The books, written by 10 gen’s employee Kristina Chodorow , are a must have for anybody working with MongoDb.
They refer to older versions of MongoDb but most of the information is still fairly relevant, so your money will be well spend.
The definitive guide teaches you everything you will need to know to get up and running with MongoDb. Installing it, querying and interacting with the database.
The second book deals with how to scale Mongo using sharding. It’s a small book that doesn’t waste your time and goes directly to the point.
MongoDb, The definitive guide
This book was written in collaboration with Michael Dirolf
<img class=“img-float-right” src=”/images/posts/mongodb-the-definitive-guide.jpg” border=“0″ alt=“MongoDb The Definitive Guide – book cover” style=“width: 30%”/>If you know what MongoDb is and why is awesome, you can skip the first chapter. If you have no idea about it go ahead and read it. It’s a short one anyway.
The “good stuff” really starts on the second chapter with a good overview of documents, collections, dbs, the mongo shell and data types.
Chapter 3 goes on and build on that, showing the multiple ways you have to insert and update data.
Once you have data in the system you will learn on chapter 4 how to read it. Of course, you want to do that really fast so the next chapter deals with indexing.
There is a good section on how to use the “explain” and “hint” commands to tune up your indexes.
You will see two examples on using MapReduce in chapter 6 and some aggregation.
Chapter 7 deals with some more advanced topics like using capped collection (for example for logs) and GridFS to store files.
For sharding, I will recommend getting the second book in this review.
The next three chapters will help you with administration, replication and sharding.
The administration chapter is certainly very good.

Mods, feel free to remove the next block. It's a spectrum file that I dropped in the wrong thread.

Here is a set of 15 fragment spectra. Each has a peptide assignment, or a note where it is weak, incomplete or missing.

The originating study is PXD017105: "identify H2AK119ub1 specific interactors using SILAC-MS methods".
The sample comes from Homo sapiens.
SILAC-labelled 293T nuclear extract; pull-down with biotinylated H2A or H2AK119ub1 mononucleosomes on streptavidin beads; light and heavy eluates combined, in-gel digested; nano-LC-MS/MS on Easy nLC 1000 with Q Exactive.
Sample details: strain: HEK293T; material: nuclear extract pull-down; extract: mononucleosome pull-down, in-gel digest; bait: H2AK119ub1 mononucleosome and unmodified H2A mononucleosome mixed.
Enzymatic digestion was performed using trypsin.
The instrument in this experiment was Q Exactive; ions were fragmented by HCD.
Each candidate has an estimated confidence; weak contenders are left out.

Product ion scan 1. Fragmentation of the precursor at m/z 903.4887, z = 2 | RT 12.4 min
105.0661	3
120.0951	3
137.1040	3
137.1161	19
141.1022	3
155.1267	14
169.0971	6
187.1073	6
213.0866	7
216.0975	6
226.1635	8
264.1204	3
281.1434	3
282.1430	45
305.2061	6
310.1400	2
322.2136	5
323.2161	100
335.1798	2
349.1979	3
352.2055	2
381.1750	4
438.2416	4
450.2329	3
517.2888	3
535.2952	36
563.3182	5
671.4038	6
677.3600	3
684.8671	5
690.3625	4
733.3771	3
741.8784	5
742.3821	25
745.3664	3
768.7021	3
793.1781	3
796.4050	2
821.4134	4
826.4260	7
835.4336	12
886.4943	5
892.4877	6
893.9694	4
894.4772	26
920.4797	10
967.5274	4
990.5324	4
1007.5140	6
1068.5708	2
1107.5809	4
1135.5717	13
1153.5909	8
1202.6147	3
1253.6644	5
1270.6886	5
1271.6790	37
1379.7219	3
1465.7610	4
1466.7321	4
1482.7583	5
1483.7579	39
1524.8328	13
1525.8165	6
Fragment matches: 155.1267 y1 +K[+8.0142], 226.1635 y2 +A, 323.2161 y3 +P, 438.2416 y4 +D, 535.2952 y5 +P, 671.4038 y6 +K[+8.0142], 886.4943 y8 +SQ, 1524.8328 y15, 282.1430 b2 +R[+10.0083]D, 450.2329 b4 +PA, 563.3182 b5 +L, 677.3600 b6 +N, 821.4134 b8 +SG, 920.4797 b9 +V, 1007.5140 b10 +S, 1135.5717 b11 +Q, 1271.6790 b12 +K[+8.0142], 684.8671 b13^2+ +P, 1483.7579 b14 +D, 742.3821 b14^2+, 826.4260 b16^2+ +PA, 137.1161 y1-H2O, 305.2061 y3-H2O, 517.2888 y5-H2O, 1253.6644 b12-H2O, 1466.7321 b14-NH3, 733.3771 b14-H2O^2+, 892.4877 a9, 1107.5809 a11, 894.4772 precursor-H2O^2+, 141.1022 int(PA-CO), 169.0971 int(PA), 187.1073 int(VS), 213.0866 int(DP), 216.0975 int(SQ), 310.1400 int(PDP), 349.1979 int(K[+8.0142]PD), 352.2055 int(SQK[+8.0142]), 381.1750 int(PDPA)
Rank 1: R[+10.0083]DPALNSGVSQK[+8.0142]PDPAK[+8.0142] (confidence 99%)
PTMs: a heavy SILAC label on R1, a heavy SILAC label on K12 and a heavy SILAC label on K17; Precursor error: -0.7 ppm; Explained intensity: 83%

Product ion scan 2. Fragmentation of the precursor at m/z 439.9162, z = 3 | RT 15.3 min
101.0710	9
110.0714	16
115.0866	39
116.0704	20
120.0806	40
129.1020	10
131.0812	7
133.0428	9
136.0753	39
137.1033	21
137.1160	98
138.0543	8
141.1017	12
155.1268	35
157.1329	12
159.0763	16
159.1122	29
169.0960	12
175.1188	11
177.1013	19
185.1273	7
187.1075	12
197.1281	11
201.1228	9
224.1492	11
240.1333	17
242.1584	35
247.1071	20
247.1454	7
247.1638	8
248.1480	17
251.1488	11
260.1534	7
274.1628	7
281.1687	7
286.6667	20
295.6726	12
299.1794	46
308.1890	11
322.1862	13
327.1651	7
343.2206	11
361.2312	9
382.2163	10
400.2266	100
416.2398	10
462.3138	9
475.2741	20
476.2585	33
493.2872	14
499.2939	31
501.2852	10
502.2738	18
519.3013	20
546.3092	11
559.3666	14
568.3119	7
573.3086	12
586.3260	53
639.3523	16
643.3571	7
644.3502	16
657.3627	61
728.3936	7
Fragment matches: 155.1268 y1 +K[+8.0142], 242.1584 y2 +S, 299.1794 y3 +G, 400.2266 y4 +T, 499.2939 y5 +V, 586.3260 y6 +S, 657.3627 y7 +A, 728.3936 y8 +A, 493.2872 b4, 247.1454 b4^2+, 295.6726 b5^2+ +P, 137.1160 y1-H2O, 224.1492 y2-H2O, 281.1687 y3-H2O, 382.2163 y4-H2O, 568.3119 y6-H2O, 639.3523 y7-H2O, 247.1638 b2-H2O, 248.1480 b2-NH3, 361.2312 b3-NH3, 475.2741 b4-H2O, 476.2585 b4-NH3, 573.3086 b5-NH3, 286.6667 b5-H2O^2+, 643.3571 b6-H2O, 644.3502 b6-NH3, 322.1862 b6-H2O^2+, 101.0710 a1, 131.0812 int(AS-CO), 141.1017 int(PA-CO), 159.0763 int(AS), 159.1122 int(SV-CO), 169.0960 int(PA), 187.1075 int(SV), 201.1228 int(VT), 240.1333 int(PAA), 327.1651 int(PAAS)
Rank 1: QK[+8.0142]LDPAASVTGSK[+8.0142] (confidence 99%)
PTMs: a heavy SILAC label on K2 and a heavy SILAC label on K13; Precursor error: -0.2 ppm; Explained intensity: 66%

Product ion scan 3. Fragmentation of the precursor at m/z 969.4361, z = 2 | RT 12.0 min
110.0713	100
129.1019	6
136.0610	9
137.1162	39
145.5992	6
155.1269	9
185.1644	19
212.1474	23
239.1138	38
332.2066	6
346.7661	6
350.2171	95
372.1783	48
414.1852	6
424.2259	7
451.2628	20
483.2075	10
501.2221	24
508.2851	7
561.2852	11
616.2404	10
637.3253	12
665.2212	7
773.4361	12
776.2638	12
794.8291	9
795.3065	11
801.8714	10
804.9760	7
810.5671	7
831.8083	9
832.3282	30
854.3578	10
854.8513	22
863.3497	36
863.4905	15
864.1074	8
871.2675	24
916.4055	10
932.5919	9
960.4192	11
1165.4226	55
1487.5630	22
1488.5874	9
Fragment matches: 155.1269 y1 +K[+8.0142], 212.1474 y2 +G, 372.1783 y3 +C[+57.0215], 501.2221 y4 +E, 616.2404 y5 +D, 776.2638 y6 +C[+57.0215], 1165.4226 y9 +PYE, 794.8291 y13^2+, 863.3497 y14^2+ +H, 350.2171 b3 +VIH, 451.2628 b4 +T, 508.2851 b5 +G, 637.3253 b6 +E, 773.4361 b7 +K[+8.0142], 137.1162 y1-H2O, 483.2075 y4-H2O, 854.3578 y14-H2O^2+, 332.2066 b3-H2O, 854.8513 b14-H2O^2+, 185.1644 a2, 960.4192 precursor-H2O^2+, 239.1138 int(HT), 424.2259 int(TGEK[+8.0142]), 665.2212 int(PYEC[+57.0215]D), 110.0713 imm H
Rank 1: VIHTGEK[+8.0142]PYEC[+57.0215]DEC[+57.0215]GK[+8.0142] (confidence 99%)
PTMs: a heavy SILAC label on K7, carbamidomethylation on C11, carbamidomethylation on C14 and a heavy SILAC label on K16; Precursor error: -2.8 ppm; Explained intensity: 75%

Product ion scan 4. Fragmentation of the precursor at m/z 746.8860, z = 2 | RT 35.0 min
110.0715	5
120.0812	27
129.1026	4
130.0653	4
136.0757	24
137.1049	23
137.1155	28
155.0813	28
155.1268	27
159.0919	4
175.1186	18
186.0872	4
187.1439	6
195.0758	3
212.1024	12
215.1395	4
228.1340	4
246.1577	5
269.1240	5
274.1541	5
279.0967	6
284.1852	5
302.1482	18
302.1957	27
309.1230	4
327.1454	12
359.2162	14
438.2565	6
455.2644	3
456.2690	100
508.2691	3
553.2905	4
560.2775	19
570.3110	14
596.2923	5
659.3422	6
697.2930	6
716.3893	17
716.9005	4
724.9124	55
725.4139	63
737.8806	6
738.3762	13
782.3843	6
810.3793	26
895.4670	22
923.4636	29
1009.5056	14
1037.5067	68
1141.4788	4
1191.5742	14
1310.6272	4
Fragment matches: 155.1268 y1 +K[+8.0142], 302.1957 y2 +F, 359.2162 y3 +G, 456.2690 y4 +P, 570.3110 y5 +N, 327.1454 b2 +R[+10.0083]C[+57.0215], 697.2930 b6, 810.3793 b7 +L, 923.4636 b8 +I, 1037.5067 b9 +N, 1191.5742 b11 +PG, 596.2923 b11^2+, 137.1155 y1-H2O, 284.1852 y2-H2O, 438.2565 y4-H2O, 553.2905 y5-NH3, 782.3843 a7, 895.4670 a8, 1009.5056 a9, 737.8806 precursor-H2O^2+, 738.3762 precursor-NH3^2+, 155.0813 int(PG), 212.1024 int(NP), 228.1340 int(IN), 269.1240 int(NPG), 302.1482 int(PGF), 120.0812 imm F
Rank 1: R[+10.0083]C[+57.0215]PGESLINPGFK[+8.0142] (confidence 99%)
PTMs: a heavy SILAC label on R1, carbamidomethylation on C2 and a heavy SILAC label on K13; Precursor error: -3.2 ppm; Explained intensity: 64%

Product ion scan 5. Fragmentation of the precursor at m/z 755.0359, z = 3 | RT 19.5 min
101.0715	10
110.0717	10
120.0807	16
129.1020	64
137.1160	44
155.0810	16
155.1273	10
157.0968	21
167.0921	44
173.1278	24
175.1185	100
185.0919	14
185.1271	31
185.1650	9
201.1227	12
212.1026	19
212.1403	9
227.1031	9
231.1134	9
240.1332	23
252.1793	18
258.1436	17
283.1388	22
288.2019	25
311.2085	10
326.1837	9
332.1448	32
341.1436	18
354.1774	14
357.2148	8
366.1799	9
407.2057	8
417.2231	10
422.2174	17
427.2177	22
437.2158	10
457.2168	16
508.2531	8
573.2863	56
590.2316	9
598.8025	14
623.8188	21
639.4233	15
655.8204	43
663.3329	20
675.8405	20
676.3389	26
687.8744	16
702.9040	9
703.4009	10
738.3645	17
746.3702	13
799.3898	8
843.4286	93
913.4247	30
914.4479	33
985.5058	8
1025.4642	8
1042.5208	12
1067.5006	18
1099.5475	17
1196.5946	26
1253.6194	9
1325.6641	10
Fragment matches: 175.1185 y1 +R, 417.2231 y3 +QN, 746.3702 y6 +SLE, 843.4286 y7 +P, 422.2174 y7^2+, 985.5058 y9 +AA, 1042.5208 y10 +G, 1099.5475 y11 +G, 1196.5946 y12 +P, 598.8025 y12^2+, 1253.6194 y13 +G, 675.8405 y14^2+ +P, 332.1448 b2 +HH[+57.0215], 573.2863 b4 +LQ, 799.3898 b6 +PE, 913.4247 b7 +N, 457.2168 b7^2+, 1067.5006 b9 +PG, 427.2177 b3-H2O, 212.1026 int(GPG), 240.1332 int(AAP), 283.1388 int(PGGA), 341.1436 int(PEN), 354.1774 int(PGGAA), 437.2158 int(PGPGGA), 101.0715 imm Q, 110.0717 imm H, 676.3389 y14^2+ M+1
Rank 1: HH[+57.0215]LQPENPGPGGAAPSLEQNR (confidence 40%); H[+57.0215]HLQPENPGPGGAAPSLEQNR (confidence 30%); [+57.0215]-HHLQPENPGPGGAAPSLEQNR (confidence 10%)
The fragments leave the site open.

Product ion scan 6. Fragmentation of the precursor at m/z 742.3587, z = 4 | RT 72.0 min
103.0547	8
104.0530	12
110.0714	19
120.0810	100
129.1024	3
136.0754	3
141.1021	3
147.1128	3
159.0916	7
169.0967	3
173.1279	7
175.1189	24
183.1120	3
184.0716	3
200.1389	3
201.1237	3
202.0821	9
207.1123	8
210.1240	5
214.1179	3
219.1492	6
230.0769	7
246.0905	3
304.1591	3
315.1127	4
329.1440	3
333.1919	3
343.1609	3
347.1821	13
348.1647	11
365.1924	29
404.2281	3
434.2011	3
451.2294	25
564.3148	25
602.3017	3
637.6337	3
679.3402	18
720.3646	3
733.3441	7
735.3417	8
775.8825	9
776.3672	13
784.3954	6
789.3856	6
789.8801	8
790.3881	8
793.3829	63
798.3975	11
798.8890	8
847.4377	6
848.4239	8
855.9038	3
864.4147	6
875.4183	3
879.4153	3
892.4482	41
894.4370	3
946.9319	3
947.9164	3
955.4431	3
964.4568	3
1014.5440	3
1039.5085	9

The book ends with four example applications written in Java, PHP, Ruby and Python.
<img class=“img-float-right” src=”/images/posts/scaling-mongodb.jpg” border=“0″ alt=“MongoDb The Definitive Guide – book cover” style=“width: 30%”/>It’s a very small book at just 49 pages, but packed with information.
Starts with a quick explanation of sharding and quickly move on unto how to split the data and balance load.
Chapter 3 is probably the highly of the book giving you different strategies on choosing the all important shard key, sharding collections, adding and removing capacity.
There is a bit of a discussion on what makes for a good shard key, what to avoid and what are the problems when choosing what it looks like a good key but is not.
In the next chapter, the author show how to work with collections and indexes. There is only a paragraph on Map Reduce in this book and relate to the behaviour of map reduce in sharded scenarios.
The last chapter (almost) deals with administering the shard. Again very valuable information on how on what to check for, working with outages and a few ideas on how to prevent them.
There is a sixth chapter but is just one page with further reading material. I feel that should be call Appendix instead.
As I mentioned before you should definitely buy both these books and read them in order, starting with the definitive guide.